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Tuesday 16 September 2014

Love is in the airwaves as 'delighted' RTE star ties knot

Ken Sweeney Entertainment Editor

Published 15/06/2011 | 05:00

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RTE broadcaster Michael Murphy and Terry O'Sullivan with their guests at Dublin's Registry Office yesterday

RTE newsreader Michael Murphy will be back on the airwaves tomorrow just days after marrying his long-term partner yesterday.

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The 62-year-old and partner Terry O'Sullivan, who celebrated their civil partnership at a Dublin registry office, have decided to delay their "honeymoon" until at least August.

"I don't know if I would call it a honeymoon, rather a holiday for the two of us, and definitely not till August. I'm back to work in RTE on Thursday," the radio broadcaster told the Irish Independent.

The happy couple not only had the sun beaming down on them, but the beaming smiles of more than 60 friends and family wishing them well at the civil ceremony in Lower Grand Canal Street, Dublin.

"It was winter for the past fortnight and suddenly we have the sun shining down on us. We certainly got a wonderful day for it," said a jubilant Mr Murphy.

But this was more than an exchange of vows for the much-loved RTE voice and his partner Terry, a psychotherapist.

For the couple, it was official recognition from the State of the 26 years they have been living together.

Mr Murphy said that the lack of official recognition had particularly struck him during his battle with prostate cancer, which was diagnosed in 2007.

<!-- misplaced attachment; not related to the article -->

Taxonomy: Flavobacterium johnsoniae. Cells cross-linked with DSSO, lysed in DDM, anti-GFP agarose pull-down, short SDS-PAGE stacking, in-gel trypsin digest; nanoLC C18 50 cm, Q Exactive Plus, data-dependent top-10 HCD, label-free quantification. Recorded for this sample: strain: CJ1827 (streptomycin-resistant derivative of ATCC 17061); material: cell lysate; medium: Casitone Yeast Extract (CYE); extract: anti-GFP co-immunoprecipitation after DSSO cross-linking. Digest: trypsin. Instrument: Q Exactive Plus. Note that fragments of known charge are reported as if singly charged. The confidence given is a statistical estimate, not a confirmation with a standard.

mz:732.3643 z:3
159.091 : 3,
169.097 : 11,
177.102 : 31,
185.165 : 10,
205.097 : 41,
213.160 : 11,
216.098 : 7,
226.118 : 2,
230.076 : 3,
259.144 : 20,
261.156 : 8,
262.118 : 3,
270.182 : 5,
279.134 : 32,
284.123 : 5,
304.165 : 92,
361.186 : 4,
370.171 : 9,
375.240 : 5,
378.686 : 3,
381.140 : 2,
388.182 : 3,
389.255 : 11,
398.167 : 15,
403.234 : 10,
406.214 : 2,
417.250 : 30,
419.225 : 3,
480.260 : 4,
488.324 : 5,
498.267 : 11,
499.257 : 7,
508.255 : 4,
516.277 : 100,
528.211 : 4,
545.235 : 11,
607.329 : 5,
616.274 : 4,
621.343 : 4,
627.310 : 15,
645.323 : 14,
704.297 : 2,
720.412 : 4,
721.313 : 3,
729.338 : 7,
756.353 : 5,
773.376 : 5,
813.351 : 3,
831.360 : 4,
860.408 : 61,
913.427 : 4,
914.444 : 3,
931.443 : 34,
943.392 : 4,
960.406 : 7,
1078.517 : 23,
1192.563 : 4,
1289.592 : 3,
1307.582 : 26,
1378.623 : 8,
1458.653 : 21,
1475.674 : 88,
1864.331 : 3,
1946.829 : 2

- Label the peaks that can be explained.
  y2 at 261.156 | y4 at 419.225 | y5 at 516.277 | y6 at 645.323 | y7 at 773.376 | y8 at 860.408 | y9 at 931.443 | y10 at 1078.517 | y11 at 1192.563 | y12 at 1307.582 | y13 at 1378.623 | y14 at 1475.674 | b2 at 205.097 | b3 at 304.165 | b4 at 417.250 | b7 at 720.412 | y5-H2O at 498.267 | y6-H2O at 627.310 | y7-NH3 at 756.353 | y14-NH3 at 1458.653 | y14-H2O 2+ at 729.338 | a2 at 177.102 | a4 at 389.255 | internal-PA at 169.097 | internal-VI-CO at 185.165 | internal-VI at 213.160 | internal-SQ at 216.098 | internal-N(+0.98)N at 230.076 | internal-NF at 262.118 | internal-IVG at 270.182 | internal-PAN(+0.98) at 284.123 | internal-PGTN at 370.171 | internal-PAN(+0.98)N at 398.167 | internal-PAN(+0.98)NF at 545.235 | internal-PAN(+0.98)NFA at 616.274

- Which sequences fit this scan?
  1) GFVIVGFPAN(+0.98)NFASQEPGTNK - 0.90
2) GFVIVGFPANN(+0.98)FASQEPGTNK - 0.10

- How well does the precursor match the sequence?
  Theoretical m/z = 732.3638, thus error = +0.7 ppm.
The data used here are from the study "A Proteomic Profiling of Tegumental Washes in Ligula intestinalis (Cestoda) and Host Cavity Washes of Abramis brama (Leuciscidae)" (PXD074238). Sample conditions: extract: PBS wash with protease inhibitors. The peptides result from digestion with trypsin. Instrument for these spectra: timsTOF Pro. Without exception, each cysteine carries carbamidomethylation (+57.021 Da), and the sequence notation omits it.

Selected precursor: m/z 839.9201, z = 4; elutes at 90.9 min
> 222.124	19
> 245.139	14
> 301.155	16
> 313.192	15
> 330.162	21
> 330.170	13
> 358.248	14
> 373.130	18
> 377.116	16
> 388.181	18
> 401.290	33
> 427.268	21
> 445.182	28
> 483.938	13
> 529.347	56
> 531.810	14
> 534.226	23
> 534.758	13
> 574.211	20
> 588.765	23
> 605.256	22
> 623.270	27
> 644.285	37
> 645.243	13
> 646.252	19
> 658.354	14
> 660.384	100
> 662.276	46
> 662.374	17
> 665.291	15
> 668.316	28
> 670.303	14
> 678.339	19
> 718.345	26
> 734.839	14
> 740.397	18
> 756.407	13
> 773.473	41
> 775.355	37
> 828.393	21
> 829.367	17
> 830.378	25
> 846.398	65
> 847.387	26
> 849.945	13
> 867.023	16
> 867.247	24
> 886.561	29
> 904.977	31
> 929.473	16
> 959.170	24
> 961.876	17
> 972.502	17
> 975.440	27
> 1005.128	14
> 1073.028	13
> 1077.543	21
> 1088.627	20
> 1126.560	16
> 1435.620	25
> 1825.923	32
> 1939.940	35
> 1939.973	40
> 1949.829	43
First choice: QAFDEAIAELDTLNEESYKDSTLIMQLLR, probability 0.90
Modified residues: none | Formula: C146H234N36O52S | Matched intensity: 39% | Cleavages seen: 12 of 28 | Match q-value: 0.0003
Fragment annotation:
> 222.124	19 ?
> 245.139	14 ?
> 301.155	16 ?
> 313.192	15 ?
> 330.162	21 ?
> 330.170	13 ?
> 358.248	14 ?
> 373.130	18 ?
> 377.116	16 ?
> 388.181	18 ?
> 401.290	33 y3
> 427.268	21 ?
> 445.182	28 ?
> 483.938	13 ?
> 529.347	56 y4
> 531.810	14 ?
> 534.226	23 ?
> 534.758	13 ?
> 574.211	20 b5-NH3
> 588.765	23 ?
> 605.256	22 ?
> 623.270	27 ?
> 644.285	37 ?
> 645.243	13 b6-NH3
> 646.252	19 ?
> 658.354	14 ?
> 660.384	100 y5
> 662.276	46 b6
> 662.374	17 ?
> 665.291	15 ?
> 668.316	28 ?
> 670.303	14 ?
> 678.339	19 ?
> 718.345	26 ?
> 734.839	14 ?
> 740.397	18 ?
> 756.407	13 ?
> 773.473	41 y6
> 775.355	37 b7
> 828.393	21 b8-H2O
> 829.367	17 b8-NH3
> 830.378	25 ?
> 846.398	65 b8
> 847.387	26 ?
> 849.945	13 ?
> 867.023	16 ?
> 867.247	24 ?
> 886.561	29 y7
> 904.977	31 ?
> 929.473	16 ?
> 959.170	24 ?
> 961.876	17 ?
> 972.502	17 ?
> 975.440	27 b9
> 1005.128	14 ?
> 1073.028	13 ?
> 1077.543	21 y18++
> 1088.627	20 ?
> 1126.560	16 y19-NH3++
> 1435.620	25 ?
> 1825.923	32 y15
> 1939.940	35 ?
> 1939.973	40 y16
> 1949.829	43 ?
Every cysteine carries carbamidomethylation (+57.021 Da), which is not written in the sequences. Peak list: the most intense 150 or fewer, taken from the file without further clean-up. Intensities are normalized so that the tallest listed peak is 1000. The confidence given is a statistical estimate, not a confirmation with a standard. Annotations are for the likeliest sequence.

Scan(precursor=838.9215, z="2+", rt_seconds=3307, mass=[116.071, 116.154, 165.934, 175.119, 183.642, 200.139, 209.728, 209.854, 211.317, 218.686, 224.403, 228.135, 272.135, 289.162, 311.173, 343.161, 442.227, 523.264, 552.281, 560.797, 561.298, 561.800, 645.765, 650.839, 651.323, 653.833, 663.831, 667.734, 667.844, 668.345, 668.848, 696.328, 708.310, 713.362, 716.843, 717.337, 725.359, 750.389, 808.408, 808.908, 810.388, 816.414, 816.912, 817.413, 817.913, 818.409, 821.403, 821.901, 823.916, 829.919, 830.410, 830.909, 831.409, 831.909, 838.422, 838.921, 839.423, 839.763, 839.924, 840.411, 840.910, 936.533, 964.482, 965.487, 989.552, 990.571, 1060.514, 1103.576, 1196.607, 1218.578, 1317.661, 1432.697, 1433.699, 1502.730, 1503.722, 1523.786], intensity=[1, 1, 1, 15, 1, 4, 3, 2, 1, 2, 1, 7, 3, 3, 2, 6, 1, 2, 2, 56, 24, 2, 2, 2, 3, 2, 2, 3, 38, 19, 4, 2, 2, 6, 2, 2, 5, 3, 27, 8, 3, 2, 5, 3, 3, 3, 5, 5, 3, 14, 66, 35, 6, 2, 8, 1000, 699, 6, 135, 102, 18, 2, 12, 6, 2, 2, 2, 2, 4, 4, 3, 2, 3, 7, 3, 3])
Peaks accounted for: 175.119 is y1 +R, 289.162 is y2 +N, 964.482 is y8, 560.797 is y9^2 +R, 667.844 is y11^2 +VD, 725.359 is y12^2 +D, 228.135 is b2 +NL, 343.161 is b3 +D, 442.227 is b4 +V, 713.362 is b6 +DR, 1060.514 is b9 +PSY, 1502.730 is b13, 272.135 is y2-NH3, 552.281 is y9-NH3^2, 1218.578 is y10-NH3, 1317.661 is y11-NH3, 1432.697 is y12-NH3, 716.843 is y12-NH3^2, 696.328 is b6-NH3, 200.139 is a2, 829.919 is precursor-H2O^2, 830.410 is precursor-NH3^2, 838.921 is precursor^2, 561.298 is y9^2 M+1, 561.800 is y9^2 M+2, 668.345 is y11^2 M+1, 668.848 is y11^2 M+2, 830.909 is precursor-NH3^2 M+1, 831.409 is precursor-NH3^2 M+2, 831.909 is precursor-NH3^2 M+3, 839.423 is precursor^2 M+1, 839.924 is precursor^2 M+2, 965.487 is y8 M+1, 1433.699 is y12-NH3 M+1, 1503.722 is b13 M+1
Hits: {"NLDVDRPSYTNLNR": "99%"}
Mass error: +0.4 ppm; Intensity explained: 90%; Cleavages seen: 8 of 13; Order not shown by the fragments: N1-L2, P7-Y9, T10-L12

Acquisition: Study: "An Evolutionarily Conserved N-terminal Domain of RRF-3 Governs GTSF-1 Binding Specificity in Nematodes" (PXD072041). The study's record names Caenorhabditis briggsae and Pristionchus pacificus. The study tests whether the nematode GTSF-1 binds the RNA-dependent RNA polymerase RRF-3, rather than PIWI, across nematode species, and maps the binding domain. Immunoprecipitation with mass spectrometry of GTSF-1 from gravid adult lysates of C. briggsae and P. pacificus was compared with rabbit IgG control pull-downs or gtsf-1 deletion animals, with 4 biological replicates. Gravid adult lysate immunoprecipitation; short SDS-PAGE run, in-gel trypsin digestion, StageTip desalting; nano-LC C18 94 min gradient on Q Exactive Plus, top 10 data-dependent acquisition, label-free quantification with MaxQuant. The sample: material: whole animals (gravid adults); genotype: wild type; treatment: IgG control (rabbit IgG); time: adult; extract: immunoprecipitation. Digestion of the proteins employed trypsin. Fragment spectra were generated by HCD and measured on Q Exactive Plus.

"Supposing I had died, Terry would not have received my share of our apartment, even though we have lived there together for the past 26 years," he said.

"Very unfair -- so now it is fair and equal, and we're delighted about that so a little bit of history is being made.

Recognition

"The proclamation says that all people of this republic should be cherished equally and this is the first time the state has recognised that people have been living in civil partnerships so this certainly is a day of consequence for us.

"A little bit of history is being made."

The pair are the latest same-sex couple to enter into a civil partnership as a result of the Civil Partnership Act, which came into effect in January 2011 and which provides legal recognition for same-sex couples in Ireland.

Friends Tiernan and Barbra Quinn acted as witnesses at the ceremony, which was attended by lifelong friends, including many of Mr Murphy's colleagues from the RTE newsroom, among them Aengus Mac Grianna, who described Mr Murphy as "great mentor and a gentle lovely guy".

Another former RTE colleague, and now 'Sunday Independent' journalist, Emer O'Kelly described Mr Murphy and Mr O'Sullivan as a "fantastic couple".

"Let's say if there were a few more heterosexual marriages as good as theirs, we would all be doing well.

"They are very quiet, get on with their lives and are totally devoted to one another, as well as being incredibly kind and generous friends to everybody that knows them," said Ms O'Kelly.

After the ceremony, and as they made their way to a reception in the Herbert Park Hotel, Mr O'Sullivan described the day as the happiest day of his life, while Mr Murphy said he felt "tremendously affirmed" by what had taken place.

"It's a day of history, personal history. We decided to do this to make it easier for others to take the plunge.

"It's a new Ireland, a better and healthier Ireland. That is what I feel today," he said.

Irish Independent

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